4 October 2002
DAILY REVIEW FROM TATARSTANInterior Ministry Planning To Buy Police Equipment From U.S.
The Tatar Interior Ministry signed a protocol of intentions with the U.S. company Crown International under which Crown will deliver a variety of law-enforcement equipment to the republic, including two helicopters, several patrol cars, motorboats, and a video-surveillance system, intertat.ru reported on 3 October, citing the ministry. The value of the proposed contract was not made available.
TIU Denies Involvement In Attack On Orthodox Church
The Tatar Public Center (TIU) in Chally issued on 3 October a statement denying reports that its members were involved in a 1 October attack on the chapel of the St. Tatyana church that is being built in the city's Victory Park, intertat.ru reported the same day (see "RFE/RL Tatar-Bashkir Report," 2 October 2002). Police claimed after the incident that they had detained elderly members of the TIU on suspicion that they had taken part in the attack.
The head of the TIU in Chally, Rafis Kashapov, said his organization was not involved in the incident, adding that those who carried out the attack were war and labor veterans of various ethnicities.
Nonetheless, TIU leaders said in their statement that they oppose the construction of the Russian Orthodox church in the park. "Members of all peoples of the Soviet Union and of all religions, not only Orthodox believers, contributed to the victory over fascism in WWII. Our position is a matter of principle, that either churches of all religions [be built in the park] or no churches be built in Victory Park. We are not against the construction of an Orthodox church, but [we are against the construction of one] in Victory Park," the statement said.
Muslim Women Plan To Hold Demonstrations On Passport Issue
A number of Muslim women plan to hold demonstrations on 4 October in Chally, Bogelme, Tuben Kama, Elmet, and Izhevsk to protest the regulation handed down by the Russian Interior Ministry's passport-and-visa service forbidding them from wearing traditional headscarves in their passport photographs, intertat.ru reported on 2 October. Golnur Nurieva, one of three Tuben Kama women who earlier filed a suit against the Tatar Interior Ministry's passport-and-visa service on this issue (see "RFE/RL Tatar-Bashkir Report," 5 August 2002), told the agency that those initiating the demonstrations have already received the necessary permission from the administrations of the relevant cities. Nurieva added that she has appealed the decision in her earlier suit to the Supreme Court of the Russian Federation.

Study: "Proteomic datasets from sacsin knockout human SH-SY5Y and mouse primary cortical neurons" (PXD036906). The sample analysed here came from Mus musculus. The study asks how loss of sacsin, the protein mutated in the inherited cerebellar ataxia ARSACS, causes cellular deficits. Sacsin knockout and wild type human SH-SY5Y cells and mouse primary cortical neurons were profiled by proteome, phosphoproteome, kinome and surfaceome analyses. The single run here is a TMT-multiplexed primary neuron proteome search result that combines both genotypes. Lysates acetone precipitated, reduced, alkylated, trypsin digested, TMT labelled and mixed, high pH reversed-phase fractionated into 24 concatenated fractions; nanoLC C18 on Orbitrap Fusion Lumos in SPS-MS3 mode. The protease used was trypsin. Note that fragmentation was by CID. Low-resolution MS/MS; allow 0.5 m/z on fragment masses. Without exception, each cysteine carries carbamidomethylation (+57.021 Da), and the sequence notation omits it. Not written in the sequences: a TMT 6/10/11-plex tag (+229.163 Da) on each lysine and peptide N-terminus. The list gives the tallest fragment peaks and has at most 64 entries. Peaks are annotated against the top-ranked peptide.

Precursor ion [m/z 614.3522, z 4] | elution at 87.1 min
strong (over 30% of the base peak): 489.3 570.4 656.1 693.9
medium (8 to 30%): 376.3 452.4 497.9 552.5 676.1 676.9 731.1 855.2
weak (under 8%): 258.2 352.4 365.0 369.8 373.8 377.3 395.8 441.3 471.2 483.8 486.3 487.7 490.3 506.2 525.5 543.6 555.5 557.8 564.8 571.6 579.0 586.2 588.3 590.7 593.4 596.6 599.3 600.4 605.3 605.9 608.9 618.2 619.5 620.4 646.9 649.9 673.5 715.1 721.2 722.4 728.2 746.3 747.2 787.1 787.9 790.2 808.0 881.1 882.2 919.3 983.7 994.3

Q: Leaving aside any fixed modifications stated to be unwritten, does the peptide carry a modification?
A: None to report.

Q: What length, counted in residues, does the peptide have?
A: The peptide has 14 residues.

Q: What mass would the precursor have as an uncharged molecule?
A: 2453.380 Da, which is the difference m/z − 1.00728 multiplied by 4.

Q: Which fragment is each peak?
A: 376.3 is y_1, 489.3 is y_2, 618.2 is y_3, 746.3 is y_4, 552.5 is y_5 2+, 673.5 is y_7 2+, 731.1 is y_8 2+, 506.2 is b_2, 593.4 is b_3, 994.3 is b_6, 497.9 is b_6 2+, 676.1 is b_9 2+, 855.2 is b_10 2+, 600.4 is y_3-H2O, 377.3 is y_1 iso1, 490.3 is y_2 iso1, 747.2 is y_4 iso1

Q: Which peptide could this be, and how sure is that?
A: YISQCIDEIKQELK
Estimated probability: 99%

Government To Audit Public Tenders
The Tatar Cabinet of Ministers has decided to audit the results of all state-run tenders held in the republic in 2002, tatnews.ru reported on 3 October.
Compiled by Gulnara Khasanova
DAILY REVIEW FROM BASHKORTOSTANWriter Discusses Letter To Tatar President...
The editor in chief of "Istoki" weekly and the head of the section of Russian writers in the Bashkir Writers Union, Aleksandr Filippov, spoke to an RFE/RL Ufa correspondent on 4 October about a letter that he and other members of Bashkortostan's intellectual and artistic elite recently sent to Tatar President Mintimer Shaimiev regarding Tatar-Bashkir relations (see "RFE/RL Tatar-Bashkir Report," 1 October 2002). Filippov said that the 1989 census in the Soviet Union indicated that Tatars were the second-largest ethnic group in Bashkortostan because many of the Bashkirs living in the northwest of the republic speak a dialect that is very close to Tatar, and therefore, they registered as Tatars and not Bashkirs. According to that census, the northwest portion of Bashkortostan, which was part of the Kazan governorate until the 1920s, is the most heavily Tatar-populated part of the republic.
Filippov also said that following the establishment of autonomous Bashkir and Tatar republics by the Bolshevik government, there were 200,000 Bashkirs living in the eastern part of Tatarstan, "though now there are only several hundred of them." Filippov also rejected what he called "extremist statements" by Tatar-rights activists in Bashkortostan, adding that "Bashkortostan is the only republic where the ethnic policies are correctly implemented...[and] we cannot talk about Tatar-rights violations in Bashkortostan."
...As Actress Says She Didn't Even Read The Letter
Well-known Tatar actress Feride Kodasheva, whose name appeared on the letter to Shaimiev, told RFE/RL's Tatar-Bashkir Service on 2 October that she signed the letter without reading it and didn't really understand what "it was really about." An RFE/RL correspondent reported the same day that the signatures under the letter were delivered on a separate page from the body of the letter, perhaps an indication that not all the undersigned knew what they were signing.
Compiled by Iskender Nurmi